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            Sir John Davies (1569-1626)

                      On a Pair of Garters

    Go loving woodbind, clip with lowly grace
    Those two sweet plants, which bear the flowers of love;
    Go silken vines, those tender Elms embrace
    Which flourish still, although their roots do move.

        As soon as you possess your blessed places,
        You are advanced, and enobled more
        Than Diadems, which were white silken laces
        That Ancient kings about their forehead wore.

    Sweet bands take heed, lest you ungently bind,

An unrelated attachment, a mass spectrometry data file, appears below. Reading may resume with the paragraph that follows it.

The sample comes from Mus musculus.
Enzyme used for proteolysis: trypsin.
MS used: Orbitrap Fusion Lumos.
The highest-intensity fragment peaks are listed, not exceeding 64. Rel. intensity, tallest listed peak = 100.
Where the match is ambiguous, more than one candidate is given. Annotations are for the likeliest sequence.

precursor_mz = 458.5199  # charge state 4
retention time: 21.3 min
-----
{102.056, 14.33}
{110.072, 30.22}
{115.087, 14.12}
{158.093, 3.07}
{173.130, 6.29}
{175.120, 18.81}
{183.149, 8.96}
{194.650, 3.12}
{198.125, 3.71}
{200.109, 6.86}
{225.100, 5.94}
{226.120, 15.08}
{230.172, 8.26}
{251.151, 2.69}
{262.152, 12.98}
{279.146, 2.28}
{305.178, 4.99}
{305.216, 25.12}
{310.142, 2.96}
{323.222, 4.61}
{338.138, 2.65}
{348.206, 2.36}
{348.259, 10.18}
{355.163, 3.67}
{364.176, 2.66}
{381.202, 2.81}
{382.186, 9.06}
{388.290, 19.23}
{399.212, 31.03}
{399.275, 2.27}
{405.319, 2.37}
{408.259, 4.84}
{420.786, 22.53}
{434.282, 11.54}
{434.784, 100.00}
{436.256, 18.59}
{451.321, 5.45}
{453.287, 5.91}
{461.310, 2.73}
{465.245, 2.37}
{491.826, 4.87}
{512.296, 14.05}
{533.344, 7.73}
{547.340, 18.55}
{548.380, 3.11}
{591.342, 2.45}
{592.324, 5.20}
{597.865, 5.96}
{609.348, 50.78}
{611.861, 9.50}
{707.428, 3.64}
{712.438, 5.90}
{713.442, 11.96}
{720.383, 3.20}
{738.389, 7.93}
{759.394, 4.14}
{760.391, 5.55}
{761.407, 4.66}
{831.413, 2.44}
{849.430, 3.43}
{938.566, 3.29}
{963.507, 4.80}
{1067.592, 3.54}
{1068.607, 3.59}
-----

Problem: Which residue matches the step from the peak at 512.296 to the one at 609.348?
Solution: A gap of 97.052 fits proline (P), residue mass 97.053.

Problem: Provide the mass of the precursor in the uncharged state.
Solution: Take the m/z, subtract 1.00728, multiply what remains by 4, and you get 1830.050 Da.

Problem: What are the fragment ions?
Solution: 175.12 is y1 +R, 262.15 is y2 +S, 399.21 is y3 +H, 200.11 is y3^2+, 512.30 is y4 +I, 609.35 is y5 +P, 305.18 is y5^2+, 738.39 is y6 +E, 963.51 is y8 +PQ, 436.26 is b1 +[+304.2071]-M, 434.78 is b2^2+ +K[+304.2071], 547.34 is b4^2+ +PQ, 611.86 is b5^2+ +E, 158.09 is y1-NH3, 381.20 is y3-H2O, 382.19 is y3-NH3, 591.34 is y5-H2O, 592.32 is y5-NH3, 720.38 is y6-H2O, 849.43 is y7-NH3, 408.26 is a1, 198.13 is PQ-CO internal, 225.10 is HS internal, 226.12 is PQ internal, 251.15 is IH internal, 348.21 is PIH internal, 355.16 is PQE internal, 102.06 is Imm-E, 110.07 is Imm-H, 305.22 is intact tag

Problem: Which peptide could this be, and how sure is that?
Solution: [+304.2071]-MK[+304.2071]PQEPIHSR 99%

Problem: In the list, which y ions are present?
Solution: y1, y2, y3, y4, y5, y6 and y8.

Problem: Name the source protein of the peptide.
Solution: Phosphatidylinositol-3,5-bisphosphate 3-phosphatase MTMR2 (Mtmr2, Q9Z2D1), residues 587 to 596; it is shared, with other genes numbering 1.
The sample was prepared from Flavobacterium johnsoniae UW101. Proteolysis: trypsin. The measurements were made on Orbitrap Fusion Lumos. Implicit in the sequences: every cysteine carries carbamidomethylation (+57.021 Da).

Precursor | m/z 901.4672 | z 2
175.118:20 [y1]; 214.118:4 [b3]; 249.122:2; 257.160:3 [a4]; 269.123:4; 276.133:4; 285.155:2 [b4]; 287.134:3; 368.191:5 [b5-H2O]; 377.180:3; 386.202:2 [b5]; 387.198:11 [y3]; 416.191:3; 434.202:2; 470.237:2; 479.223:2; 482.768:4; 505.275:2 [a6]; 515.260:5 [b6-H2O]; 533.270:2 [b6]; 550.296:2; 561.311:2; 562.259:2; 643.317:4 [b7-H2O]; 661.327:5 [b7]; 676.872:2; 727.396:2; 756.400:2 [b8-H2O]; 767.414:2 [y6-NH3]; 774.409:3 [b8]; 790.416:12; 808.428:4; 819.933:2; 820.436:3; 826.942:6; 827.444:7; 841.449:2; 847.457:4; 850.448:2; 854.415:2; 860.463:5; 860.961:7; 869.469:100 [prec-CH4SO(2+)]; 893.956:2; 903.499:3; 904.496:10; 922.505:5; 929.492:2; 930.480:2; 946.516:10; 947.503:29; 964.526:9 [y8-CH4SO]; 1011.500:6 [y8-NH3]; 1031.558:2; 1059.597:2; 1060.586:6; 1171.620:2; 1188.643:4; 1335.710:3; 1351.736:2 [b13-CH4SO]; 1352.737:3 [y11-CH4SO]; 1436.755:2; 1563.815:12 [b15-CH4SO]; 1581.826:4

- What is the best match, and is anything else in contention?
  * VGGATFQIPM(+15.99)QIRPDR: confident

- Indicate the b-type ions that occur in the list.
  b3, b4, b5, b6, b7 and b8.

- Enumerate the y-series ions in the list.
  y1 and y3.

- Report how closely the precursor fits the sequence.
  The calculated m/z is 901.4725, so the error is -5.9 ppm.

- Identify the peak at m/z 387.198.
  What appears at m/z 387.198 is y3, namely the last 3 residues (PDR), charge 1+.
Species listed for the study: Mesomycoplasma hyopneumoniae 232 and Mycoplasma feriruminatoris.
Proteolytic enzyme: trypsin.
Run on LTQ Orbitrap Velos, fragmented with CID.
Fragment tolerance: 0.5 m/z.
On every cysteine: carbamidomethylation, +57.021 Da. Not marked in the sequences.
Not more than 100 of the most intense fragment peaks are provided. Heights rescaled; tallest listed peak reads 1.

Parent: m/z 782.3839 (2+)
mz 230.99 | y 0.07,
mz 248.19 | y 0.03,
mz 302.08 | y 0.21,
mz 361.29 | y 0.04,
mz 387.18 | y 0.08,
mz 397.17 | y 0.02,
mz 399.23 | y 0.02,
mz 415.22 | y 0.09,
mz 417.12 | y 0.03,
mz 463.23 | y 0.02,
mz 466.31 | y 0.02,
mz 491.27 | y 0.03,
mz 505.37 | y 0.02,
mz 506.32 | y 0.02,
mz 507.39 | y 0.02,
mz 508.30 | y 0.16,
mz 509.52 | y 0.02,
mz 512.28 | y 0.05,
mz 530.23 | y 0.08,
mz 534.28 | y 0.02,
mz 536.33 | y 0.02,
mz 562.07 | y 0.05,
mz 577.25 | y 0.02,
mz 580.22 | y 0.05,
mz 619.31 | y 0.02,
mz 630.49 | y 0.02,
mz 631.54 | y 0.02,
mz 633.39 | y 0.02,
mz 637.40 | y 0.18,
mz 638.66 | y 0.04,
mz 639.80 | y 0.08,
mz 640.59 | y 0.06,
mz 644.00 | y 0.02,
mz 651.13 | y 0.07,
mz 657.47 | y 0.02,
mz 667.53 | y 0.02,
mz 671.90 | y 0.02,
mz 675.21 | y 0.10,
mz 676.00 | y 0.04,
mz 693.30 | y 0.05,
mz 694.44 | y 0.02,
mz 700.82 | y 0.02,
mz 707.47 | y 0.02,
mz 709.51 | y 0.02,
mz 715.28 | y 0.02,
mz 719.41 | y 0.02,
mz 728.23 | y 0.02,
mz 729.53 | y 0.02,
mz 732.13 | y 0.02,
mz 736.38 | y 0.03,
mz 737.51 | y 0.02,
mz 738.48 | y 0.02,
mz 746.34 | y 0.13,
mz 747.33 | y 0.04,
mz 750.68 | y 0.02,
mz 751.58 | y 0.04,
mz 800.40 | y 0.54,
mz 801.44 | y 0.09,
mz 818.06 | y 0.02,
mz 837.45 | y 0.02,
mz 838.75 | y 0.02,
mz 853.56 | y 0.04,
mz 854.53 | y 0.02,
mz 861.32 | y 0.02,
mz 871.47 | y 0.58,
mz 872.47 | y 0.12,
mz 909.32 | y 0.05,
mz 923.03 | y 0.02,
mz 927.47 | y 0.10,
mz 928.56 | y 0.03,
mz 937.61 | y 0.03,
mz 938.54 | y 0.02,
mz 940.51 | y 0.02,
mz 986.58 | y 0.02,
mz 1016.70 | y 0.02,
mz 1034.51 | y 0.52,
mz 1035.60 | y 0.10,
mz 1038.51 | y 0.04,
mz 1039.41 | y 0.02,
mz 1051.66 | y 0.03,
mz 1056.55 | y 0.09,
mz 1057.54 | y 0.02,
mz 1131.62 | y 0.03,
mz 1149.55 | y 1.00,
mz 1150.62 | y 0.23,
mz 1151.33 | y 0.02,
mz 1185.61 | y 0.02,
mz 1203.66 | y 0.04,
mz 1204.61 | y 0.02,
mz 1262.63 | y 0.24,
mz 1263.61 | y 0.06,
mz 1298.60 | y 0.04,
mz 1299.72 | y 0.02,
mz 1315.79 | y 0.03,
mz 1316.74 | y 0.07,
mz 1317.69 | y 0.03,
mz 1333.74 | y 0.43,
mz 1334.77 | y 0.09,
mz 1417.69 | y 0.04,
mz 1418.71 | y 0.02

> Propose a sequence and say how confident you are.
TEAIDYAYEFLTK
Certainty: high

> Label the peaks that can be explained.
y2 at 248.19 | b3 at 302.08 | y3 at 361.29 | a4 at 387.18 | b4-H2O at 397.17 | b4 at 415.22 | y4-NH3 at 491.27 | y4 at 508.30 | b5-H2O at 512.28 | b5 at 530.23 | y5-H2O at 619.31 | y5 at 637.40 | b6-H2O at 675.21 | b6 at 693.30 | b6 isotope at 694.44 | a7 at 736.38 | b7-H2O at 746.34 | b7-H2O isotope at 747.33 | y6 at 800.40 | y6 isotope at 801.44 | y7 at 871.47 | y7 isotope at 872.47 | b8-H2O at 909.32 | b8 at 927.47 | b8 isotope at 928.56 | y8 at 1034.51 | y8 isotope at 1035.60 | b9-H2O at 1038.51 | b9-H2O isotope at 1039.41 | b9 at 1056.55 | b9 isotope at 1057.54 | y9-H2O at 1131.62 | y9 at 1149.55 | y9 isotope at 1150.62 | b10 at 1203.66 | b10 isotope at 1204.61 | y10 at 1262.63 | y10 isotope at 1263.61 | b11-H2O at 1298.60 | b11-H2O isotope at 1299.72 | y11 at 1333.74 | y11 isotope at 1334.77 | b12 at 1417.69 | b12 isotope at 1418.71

Or with your strictness make too deep a print;
    Was never tree had such a tinder rind,
    Although her Inward heart be hard as flint:

        And let your knots be fast, and loose at will;
        She must be free, though I stand bounden still.


woodbind = an ivy or climbing plant
clip = archaic term for embrace or hug

The above has modernized spellings, but the layout and punctuation that can be found, for example, in:

  • Davies, Sir John. The Poems of Sir John Davies. Robert Krueger, ed. Oxford: Oxford University Press, 1975.
    Another modernization appears in:
  • Pinter, Harold, Geoffrey Godbert, and Anthony Astbury, eds. 100 Poems by 100 Poets. New York: Grove Press, 1986.

    Davies was named Solicitor-General for Ireland in 1603. Much of his poetry was written before that time, but more is known of his life after.